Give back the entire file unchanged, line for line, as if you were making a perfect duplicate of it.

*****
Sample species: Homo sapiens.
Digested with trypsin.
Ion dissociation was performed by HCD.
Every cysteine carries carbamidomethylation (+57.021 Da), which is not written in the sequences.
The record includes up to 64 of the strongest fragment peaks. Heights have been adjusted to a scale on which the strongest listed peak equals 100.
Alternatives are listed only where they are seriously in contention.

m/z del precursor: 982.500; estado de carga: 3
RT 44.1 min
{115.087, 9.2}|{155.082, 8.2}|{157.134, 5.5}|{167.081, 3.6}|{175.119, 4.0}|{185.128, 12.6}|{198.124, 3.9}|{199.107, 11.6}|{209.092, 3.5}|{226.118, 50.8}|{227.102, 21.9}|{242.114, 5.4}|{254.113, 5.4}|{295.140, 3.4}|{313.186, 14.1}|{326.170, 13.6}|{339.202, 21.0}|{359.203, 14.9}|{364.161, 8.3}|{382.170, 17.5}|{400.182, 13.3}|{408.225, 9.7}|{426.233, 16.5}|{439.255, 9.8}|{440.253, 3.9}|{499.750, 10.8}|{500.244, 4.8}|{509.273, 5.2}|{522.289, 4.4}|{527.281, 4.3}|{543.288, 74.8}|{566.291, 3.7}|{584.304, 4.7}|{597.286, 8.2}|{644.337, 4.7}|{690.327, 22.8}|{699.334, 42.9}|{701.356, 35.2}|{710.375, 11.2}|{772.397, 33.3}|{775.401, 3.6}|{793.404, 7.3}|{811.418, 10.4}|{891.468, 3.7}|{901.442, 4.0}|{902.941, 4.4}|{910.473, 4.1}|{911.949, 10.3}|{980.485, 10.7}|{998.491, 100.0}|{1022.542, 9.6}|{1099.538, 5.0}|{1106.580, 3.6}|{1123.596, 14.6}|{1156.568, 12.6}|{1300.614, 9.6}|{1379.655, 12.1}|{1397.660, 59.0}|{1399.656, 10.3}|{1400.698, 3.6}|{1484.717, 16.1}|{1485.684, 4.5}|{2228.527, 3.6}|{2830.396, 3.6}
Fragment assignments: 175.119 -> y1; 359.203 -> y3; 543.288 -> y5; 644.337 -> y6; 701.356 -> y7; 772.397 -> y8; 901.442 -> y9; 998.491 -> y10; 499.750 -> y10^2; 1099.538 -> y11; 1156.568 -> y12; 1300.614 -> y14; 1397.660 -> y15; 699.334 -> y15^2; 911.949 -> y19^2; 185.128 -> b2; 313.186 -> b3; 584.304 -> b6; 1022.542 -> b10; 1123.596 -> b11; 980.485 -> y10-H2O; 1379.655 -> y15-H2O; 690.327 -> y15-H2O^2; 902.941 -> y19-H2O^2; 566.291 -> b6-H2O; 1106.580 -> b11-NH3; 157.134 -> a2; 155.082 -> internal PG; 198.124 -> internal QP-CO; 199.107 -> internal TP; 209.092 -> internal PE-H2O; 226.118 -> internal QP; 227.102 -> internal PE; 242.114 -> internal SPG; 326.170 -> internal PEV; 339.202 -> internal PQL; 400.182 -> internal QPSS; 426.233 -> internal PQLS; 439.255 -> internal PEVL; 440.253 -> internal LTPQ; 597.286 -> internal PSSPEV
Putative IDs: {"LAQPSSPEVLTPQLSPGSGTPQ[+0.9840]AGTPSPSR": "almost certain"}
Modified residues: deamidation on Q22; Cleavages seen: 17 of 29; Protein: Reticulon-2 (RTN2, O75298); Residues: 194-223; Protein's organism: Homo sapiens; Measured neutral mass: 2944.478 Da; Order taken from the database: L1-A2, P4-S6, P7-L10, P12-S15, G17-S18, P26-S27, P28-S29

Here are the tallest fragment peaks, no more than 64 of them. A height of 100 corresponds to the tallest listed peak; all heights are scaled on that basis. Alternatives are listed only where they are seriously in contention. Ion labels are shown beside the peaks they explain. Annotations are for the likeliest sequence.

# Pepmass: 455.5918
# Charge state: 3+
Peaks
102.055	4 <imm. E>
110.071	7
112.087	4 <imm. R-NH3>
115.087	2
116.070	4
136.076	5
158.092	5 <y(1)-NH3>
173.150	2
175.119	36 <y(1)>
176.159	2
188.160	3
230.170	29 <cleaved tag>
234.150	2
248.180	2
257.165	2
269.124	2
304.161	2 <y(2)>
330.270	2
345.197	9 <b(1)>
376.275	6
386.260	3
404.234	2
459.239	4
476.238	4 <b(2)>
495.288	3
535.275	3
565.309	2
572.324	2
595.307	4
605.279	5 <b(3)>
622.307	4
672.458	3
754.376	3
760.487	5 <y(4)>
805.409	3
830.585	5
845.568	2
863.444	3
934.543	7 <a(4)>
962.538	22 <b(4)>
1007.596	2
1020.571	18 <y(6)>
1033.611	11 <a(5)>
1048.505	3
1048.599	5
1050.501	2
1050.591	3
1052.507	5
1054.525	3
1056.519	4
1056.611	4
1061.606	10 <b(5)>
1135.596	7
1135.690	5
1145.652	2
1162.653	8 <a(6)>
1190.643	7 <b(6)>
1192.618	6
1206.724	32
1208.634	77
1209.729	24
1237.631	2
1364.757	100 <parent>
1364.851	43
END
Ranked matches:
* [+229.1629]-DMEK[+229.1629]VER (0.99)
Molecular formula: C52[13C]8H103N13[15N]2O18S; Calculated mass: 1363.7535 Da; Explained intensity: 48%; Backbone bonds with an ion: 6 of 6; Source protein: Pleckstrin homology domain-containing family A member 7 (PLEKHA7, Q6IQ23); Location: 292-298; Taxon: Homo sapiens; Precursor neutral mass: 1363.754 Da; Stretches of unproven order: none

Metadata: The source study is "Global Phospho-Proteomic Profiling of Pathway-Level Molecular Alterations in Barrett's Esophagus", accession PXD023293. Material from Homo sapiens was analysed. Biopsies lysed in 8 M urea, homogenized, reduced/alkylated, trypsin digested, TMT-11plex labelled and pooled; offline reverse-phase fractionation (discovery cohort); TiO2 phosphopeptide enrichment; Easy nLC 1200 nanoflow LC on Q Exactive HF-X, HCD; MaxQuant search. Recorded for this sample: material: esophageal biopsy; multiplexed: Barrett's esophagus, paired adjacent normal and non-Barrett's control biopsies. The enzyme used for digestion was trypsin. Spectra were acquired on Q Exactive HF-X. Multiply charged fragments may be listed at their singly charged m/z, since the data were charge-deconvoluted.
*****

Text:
Sample species: Homo sapiens.
Digested with trypsin.
Ion dissociation was performed by HCD.
Every cysteine carries carbamidomethylation (+57.021 Da), which is not written in the sequences.
The record includes up to 64 of the strongest fragment peaks. Heights have been adjusted to a scale on which the strongest listed peak equals 100.
Alternatives are listed only where they are seriously in contention.

m/z del precursor: 982.500; estado de carga: 3
RT 44.1 min
{115.087, 9.2}|{155.082, 8.2}|{157.134, 5.5}|{167.081, 3.6}|{175.119, 4.0}|{185.128, 12.6}|{198.124, 3.9}|{199.107, 11.6}|{209.092, 3.5}|{226.118, 50.8}|{227.102, 21.9}|{242.114, 5.4}|{254.113, 5.4}|{295.140, 3.4}|{313.186, 14.1}|{326.170, 13.6}|{339.202, 21.0}|{359.203, 14.9}|{364.161, 8.3}|{382.170, 17.5}|{400.182, 13.3}|{408.225, 9.7}|{426.233, 16.5}|{439.255, 9.8}|{440.253, 3.9}|{499.750, 10.8}|{500.244, 4.8}|{509.273, 5.2}|{522.289, 4.4}|{527.281, 4.3}|{543.288, 74.8}|{566.291, 3.7}|{584.304, 4.7}|{597.286, 8.2}|{644.337, 4.7}|{690.327, 22.8}|{699.334, 42.9}|{701.356, 35.2}|{710.375, 11.2}|{772.397, 33.3}|{775.401, 3.6}|{793.404, 7.3}|{811.418, 10.4}|{891.468, 3.7}|{901.442, 4.0}|{902.941, 4.4}|{910.473, 4.1}|{911.949, 10.3}|{980.485, 10.7}|{998.491, 100.0}|{1022.542, 9.6}|{1099.538, 5.0}|{1106.580, 3.6}|{1123.596, 14.6}|{1156.568, 12.6}|{1300.614, 9.6}|{1379.655, 12.1}|{1397.660, 59.0}|{1399.656, 10.3}|{1400.698, 3.6}|{1484.717, 16.1}|{1485.684, 4.5}|{2228.527, 3.6}|{2830.396, 3.6}
Fragment assignments: 175.119 -> y1; 359.203 -> y3; 543.288 -> y5; 644.337 -> y6; 701.356 -> y7; 772.397 -> y8; 901.442 -> y9; 998.491 -> y10; 499.750 -> y10^2; 1099.538 -> y11; 1156.568 -> y12; 1300.614 -> y14; 1397.660 -> y15; 699.334 -> y15^2; 911.949 -> y19^2; 185.128 -> b2; 313.186 -> b3; 584.304 -> b6; 1022.542 -> b10; 1123.596 -> b11; 980.485 -> y10-H2O; 1379.655 -> y15-H2O; 690.327 -> y15-H2O^2; 902.941 -> y19-H2O^2; 566.291 -> b6-H2O; 1106.580 -> b11-NH3; 157.134 -> a2; 155.082 -> internal PG; 198.124 -> internal QP-CO; 199.107 -> internal TP; 209.092 -> internal PE-H2O; 226.118 -> internal QP; 227.102 -> internal PE; 242.114 -> internal SPG; 326.170 -> internal PEV; 339.202 -> internal PQL; 400.182 -> internal QPSS; 426.233 -> internal PQLS; 439.255 -> internal PEVL; 440.253 -> internal LTPQ; 597.286 -> internal PSSPEV
Putative IDs: {"LAQPSSPEVLTPQLSPGSGTPQ[+0.9840]AGTPSPSR": "almost certain"}
Modified residues: deamidation on Q22; Cleavages seen: 17 of 29; Protein: Reticulon-2 (RTN2, O75298); Residues: 194-223; Protein's organism: Homo sapiens; Measured neutral mass: 2944.478 Da; Order taken from the database: L1-A2, P4-S6, P7-L10, P12-S15, G17-S18, P26-S27, P28-S29

Here are the tallest fragment peaks, no more than 64 of them. A height of 100 corresponds to the tallest listed peak; all heights are scaled on that basis. Alternatives are listed only where they are seriously in contention. Ion labels are shown beside the peaks they explain. Annotations are for the likeliest sequence.

# Pepmass: 455.5918
# Charge state: 3+
Peaks
102.055	4 <imm. E>
110.071	7
112.087	4 <imm. R-NH3>
115.087	2
116.070	4
136.076	5
158.092	5 <y(1)-NH3>
173.150	2
175.119	36 <y(1)>
176.159	2
188.160	3
230.170	29 <cleaved tag>
234.150	2
248.180	2
257.165	2
269.124	2
304.161	2 <y(2)>
330.270	2
345.197	9 <b(1)>
376.275	6
386.260	3
404.234	2
459.239	4
476.238	4 <b(2)>
495.288	3
535.275	3
565.309	2
572.324	2
595.307	4
605.279	5 <b(3)>
622.307	4
672.458	3
754.376	3
760.487	5 <y(4)>
805.409	3
830.585	5
845.568	2
863.444	3
934.543	7 <a(4)>
962.538	22 <b(4)>
1007.596	2
1020.571	18 <y(6)>
1033.611	11 <a(5)>
1048.505	3
1048.599	5
1050.501	2
1050.591	3
1052.507	5
1054.525	3
1056.519	4
1056.611	4
1061.606	10 <b(5)>
1135.596	7
1135.690	5
1145.652	2
1162.653	8 <a(6)>
1190.643	7 <b(6)>
1192.618	6
1206.724	32
1208.634	77
1209.729	24
1237.631	2
1364.757	100 <parent>
1364.851	43
END
Ranked matches:
* [+229.1629]-DMEK[+229.1629]VER (0.99)
Molecular formula: C52[13C]8H103N13[15N]2O18S; Calculated mass: 1363.7535 Da; Explained intensity: 48%; Backbone bonds with an ion: 6 of 6; Source protein: Pleckstrin homology domain-containing family A member 7 (PLEKHA7, Q6IQ23); Location: 292-298; Taxon: Homo sapiens; Precursor neutral mass: 1363.754 Da; Stretches of unproven order: none

Metadata: The source study is "Global Phospho-Proteomic Profiling of Pathway-Level Molecular Alterations in Barrett's Esophagus", accession PXD023293. Material from Homo sapiens was analysed. Biopsies lysed in 8 M urea, homogenized, reduced/alkylated, trypsin digested, TMT-11plex labelled and pooled; offline reverse-phase fractionation (discovery cohort); TiO2 phosphopeptide enrichment; Easy nLC 1200 nanoflow LC on Q Exactive HF-X, HCD; MaxQuant search. Recorded for this sample: material: esophageal biopsy; multiplexed: Barrett's esophagus, paired adjacent normal and non-Barrett's control biopsies. The enzyme used for digestion was trypsin. Spectra were acquired on Q Exactive HF-X. Multiply charged fragments may be listed at their singly charged m/z, since the data were charge-deconvoluted.